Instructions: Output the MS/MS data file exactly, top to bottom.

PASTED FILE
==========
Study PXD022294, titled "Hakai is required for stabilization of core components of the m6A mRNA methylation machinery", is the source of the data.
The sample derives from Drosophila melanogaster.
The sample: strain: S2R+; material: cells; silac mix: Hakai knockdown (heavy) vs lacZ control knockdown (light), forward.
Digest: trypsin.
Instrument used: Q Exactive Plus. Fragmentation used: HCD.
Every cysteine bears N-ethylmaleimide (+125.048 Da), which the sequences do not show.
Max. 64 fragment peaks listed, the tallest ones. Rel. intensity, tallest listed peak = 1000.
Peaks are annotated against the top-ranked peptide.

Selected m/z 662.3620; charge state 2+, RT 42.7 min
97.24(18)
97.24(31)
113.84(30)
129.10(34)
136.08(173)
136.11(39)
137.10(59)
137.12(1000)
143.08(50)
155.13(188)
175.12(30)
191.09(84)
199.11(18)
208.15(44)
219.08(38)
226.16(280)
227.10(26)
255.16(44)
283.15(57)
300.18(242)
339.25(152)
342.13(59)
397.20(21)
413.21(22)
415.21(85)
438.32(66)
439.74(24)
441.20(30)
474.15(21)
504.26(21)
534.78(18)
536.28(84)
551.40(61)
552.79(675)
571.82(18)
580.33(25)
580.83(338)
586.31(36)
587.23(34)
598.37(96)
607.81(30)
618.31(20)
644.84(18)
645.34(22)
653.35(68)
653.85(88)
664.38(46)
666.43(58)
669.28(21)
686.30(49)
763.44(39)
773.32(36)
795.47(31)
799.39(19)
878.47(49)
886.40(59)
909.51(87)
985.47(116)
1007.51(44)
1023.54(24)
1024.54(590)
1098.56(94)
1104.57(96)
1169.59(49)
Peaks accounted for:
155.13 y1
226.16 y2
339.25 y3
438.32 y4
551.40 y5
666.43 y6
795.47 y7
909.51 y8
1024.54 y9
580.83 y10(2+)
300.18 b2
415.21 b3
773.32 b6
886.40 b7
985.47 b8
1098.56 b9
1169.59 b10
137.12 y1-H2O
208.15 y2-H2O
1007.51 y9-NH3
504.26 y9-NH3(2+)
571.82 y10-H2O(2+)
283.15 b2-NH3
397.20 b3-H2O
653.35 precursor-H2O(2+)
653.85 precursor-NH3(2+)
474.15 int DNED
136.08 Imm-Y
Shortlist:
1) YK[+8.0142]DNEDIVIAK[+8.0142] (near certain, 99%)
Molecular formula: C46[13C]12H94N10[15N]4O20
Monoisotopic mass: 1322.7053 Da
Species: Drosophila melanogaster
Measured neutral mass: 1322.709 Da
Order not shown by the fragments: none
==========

Study PXD022294, titled "Hakai is required for stabilization of core components of the m6A mRNA methylation machinery", is the source of the data.
The sample derives from Drosophila melanogaster.
The sample: strain: S2R+; material: cells; silac mix: Hakai knockdown (heavy) vs lacZ control knockdown (light), forward.
Digest: trypsin.
Instrument used: Q Exactive Plus. Fragmentation used: HCD.
Every cysteine bears N-ethylmaleimide (+125.048 Da), which the sequences do not show.
Max. 64 fragment peaks listed, the tallest ones. Rel. intensity, tallest listed peak = 1000.
Peaks are annotated against the top-ranked peptide.

Selected m/z 662.3620; charge state 2+, RT 42.7 min
97.24(18)
97.24(31)
113.84(30)
129.10(34)
136.08(173)
136.11(39)
137.10(59)
137.12(1000)
143.08(50)
155.13(188)
175.12(30)
191.09(84)
199.11(18)
208.15(44)
219.08(38)
226.16(280)
227.10(26)
255.16(44)
283.15(57)
300.18(242)
339.25(152)
342.13(59)
397.20(21)
413.21(22)
415.21(85)
438.32(66)
439.74(24)
441.20(30)
474.15(21)
504.26(21)
534.78(18)
536.28(84)
551.40(61)
552.79(675)
571.82(18)
580.33(25)
580.83(338)
586.31(36)
587.23(34)
598.37(96)
607.81(30)
618.31(20)
644.84(18)
645.34(22)
653.35(68)
653.85(88)
664.38(46)
666.43(58)
669.28(21)
686.30(49)
763.44(39)
773.32(36)
795.47(31)
799.39(19)
878.47(49)
886.40(59)
909.51(87)
985.47(116)
1007.51(44)
1023.54(24)
1024.54(590)
1098.56(94)
1104.57(96)
1169.59(49)
Peaks accounted for:
155.13 y1
226.16 y2
339.25 y3
438.32 y4
551.40 y5
666.43 y6
795.47 y7
909.51 y8
1024.54 y9
580.83 y10(2+)
300.18 b2
415.21 b3
773.32 b6
886.40 b7
985.47 b8
1098.56 b9
1169.59 b10
137.12 y1-H2O
208.15 y2-H2O
1007.51 y9-NH3
504.26 y9-NH3(2+)
571.82 y10-H2O(2+)
283.15 b2-NH3
397.20 b3-H2O
653.35 precursor-H2O(2+)
653.85 precursor-NH3(2+)
474.15 int DNED
136.08 Imm-Y
Shortlist:
1) YK[+8.0142]DNEDIVIAK[+8.0142] (near certain, 99%)
Molecular formula: C46[13C]12H94N10[15N]4O20
Monoisotopic mass: 1322.7053 Da
Species: Drosophila melanogaster
Measured neutral mass: 1322.709 Da
Order not shown by the fragments: none